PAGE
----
Sports betting action (think: spread, ML and O/U) increased in volume – albeit modestly – from Week 1 to Week 2 of the XFL season. PointsBet Trader Andrew Mannino called the sustained betting interest “an encouraging sign [for the upstart football league’s future].” The company’s Director of Communications Patrick Eichner explained that “[sports betting] equates to interest and eyeballs. It may not be the original metric for viewership, but it’s a good indicator.” For what it’s worth, “the action was good Week 1 of the AAF and then fell through the floor each [subsequent] week.” The Alliance of American Football folded after eight games.
Howie Long-Short: From a sports betting perspective, the XFL’s second weekend got off to a hot start. PointsBet told JohnWallStreet that there was a “+ 20% increase in turnover from Saturday of Week 1 to Saturday of Week 2.” While the presence of the hometown Guardians on the February 15th slate gave the NJ-based operator a boost (remember, the team played on Sunday in Week 1), one off-shore sportsbook reported that it too saw an uptick in wagers placed last Saturday (+9%). Interest cooled on Sunday (understandable with the NBA ASG and Daytona 500 scheduled), but PointsBet still reported overall growth on the league’s second weekend. Mannino indicated that from a volume standpoint the XFL’s weekly four-game slate stacks up comparably to a highly anticipated UFC card.
The majority of the action PointsBet has taken thus far on the league has come from a betting public “that’s just having fun watching games on television.” Mannino believes that the same unknowns deterring sharps from betting on XFL games (think: the players, coaches, schemes and rules) are responsible for sparking an “uptick in in-play betting” amongst recreational gamblers (i.e. NFL games see a greater percentage of wagers placed pre-game). “Fans identify the one entity on the field that they know (think: Cardale Jones) and take a shot [on a bet] or they decide once the game gets going [and they see how it’s being played] that there’s an opportunity to interject themselves [into the action]. It’s a reflection of where culture is now. Fans want to bet on the game [they’re watching].” Of course, it’s the “quality of the on-field product” and the “overall promotion of the league” that has fans tuning in. The XFL’s decision to embrace sports betting (think: displaying odds on screen and permitting talk of wagering during the game broadcast) has also likely helped to drive in-game bettors.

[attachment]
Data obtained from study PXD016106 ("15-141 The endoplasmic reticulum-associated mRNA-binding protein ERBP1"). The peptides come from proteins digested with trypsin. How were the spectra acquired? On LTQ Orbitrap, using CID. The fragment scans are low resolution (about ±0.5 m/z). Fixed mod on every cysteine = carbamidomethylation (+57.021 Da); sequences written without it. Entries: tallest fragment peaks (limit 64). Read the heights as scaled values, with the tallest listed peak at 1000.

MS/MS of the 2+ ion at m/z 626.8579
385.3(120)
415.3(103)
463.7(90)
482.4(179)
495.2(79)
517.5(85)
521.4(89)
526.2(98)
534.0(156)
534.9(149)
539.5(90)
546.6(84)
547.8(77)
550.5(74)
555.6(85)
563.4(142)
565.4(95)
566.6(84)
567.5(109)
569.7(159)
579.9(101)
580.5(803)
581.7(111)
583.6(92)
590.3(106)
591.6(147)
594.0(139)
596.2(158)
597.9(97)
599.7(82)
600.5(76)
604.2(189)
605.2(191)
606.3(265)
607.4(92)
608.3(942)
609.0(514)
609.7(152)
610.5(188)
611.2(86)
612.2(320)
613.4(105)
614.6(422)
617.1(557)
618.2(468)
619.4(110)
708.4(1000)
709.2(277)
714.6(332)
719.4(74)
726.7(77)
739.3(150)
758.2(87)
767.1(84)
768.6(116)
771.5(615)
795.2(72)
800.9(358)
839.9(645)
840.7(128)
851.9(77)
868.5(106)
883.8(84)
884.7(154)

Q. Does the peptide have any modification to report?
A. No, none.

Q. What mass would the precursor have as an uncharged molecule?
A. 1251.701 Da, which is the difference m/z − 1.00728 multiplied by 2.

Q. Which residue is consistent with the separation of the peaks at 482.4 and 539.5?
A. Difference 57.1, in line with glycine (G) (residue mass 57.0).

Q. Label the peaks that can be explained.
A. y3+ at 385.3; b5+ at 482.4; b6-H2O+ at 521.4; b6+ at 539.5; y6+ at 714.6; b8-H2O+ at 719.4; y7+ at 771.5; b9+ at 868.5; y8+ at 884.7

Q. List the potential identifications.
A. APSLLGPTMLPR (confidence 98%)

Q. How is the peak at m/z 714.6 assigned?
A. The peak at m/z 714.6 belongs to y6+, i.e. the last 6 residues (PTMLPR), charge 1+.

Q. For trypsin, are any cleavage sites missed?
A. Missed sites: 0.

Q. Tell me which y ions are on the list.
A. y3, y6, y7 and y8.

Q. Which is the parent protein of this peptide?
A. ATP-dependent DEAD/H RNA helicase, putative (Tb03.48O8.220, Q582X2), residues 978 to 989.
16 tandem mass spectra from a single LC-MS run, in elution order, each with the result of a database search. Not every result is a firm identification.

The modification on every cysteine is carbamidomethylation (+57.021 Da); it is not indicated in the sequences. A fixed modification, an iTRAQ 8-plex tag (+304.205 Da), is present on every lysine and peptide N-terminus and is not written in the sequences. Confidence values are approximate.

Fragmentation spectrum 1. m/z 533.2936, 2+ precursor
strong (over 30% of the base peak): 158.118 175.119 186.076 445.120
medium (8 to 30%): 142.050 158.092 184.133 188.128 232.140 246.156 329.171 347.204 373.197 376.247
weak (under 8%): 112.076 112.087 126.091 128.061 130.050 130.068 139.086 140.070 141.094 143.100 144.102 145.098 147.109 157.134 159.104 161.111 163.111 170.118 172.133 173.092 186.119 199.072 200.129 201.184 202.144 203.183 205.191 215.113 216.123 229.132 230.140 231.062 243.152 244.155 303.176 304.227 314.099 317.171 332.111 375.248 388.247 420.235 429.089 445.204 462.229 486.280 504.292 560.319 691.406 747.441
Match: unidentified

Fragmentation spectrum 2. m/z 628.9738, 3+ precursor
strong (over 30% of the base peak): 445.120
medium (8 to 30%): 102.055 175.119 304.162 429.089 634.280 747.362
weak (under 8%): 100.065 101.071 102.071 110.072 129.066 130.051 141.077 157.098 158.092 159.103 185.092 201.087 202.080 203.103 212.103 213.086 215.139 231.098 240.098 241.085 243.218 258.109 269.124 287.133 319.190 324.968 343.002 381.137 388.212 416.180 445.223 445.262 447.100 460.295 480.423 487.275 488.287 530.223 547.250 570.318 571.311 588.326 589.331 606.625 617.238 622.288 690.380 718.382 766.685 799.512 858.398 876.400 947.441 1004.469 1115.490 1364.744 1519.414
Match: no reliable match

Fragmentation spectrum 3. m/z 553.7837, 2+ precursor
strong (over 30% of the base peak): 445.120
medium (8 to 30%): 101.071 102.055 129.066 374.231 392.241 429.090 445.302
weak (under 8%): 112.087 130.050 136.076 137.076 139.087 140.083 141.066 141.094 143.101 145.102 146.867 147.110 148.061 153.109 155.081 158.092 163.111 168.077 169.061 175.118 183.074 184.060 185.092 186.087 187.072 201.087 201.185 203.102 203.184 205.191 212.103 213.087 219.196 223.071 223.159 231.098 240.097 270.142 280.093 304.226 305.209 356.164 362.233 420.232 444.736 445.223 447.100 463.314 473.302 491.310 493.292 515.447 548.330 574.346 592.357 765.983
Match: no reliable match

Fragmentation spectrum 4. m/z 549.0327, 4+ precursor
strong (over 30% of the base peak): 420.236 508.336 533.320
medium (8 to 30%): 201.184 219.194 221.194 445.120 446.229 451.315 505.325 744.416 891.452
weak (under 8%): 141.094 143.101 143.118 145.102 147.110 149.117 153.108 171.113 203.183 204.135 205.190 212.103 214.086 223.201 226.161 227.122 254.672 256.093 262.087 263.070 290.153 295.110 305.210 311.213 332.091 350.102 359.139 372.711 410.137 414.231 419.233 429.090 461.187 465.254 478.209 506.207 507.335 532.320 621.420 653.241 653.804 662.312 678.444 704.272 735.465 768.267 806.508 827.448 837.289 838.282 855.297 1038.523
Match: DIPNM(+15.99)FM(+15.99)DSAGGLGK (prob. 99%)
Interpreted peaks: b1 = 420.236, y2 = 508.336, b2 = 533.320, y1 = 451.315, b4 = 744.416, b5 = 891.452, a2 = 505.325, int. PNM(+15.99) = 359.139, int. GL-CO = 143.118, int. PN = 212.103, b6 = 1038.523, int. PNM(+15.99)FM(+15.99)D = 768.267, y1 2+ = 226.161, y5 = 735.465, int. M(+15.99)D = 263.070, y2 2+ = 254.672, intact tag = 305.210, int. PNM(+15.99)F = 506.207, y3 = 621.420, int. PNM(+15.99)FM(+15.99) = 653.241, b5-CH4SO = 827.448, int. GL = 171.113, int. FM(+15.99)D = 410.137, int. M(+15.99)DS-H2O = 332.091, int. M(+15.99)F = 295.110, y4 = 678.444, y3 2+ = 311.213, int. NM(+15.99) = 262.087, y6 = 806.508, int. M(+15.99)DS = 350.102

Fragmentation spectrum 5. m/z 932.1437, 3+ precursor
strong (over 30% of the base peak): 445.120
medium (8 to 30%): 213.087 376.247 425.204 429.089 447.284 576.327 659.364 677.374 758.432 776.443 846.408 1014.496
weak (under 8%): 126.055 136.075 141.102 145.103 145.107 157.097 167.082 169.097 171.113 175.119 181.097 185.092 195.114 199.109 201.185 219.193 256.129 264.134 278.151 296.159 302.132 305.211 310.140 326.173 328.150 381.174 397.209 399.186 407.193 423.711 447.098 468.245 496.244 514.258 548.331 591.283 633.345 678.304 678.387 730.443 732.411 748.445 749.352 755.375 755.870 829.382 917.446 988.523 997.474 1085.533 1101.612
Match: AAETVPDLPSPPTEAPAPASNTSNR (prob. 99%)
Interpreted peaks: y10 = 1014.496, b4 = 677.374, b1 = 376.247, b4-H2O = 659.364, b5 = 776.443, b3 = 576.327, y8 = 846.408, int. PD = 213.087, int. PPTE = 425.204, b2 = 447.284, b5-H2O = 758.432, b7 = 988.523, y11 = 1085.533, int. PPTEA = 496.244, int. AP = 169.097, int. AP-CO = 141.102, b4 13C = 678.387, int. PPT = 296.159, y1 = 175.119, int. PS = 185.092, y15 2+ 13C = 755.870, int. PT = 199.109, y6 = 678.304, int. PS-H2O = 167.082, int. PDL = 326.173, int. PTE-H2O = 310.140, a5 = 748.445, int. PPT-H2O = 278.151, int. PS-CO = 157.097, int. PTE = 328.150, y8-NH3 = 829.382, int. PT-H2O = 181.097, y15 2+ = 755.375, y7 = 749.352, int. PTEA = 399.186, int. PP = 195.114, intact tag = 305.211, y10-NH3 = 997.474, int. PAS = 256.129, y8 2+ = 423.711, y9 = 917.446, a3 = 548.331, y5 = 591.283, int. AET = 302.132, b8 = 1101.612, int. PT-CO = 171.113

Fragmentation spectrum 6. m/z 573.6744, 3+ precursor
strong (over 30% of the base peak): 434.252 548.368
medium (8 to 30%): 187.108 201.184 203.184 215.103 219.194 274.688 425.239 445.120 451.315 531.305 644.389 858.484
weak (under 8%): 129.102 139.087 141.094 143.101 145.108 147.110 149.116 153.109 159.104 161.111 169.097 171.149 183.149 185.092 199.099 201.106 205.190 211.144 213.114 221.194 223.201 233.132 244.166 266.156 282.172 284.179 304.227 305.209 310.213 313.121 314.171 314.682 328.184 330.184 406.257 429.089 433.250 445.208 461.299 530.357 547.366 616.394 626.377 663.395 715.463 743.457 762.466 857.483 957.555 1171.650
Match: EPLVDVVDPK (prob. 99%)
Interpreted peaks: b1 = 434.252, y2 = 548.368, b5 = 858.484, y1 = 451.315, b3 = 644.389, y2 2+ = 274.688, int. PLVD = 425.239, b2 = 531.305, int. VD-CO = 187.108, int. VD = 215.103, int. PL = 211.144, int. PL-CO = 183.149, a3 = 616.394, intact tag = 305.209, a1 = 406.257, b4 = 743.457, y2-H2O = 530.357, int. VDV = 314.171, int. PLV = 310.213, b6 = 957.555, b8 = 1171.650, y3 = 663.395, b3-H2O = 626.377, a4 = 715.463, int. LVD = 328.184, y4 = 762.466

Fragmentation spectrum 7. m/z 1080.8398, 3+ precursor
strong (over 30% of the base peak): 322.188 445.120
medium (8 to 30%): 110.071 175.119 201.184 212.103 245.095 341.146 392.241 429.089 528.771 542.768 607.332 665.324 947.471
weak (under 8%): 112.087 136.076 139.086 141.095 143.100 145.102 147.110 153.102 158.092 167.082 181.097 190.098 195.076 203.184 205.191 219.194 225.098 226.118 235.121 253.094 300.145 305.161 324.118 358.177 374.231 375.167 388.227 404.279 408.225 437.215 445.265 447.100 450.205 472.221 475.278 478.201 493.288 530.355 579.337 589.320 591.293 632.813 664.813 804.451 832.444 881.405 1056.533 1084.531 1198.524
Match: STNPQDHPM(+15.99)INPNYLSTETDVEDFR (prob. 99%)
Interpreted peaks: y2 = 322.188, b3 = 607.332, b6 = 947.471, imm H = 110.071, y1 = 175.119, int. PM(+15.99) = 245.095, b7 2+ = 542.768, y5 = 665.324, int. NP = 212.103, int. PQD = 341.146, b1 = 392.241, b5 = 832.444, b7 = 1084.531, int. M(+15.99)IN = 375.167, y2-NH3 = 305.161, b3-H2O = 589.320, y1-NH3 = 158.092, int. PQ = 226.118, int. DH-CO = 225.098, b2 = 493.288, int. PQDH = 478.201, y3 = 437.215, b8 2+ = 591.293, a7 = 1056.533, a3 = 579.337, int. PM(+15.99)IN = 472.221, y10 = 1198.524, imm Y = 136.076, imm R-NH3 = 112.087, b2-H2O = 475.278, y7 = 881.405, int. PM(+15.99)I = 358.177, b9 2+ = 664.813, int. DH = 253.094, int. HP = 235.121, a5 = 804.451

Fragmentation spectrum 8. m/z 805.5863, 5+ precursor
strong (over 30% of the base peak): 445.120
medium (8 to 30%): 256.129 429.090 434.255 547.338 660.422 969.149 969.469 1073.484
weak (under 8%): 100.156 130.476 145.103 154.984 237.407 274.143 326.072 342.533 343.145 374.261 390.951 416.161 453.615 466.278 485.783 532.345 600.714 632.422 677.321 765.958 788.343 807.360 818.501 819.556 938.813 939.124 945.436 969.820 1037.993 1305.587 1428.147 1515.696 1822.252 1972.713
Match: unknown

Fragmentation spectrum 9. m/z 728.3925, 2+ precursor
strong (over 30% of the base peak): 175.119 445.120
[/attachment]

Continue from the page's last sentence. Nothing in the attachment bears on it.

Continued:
With so many unknowns, PointsBet acknowledges that both market movement and action taken have been helpful benchmarks in the XFL linemaking process. Their strategy has worked, thus far. The book has come away with “slight victories” in each of the first two weeks. The Defenders 27-0 shutout win over the Guardians helped to ensure PointsBet came out on top in Week 2. As expected, there was heavy action on the local team (listed as a 7-point underdog after winning 23-3 in Week 1).
Fan Marino: Despite week over week declines in D.C. (-12.5%) and Houston (-4%) and the league’s smallest crowd turnout to date in Los Angeles (14,979 fans), net attendance rose +9.5% (to 76,285 fans) during the XFL’s second weekend. The Seattle Dragons’ home opener drew more than 29,000 off-setting more intimate crowds elsewhere.
While the national television ratings will be announced later today, it has been reported that Week 2 viewership was strong in the local markets. In St. Louis, the BattleHawks drew a number (6.0 rating) nearly 2x that of the defending Stanley Cup Champion Blues (3.1 rating) on Sunday evening (both were on cable). And in Seattle, the Dragons pulled a 7.6 rating (+18.8% over Week 1) despite nearly 60K prospective eyeballs being in attendance at Centurylink Field.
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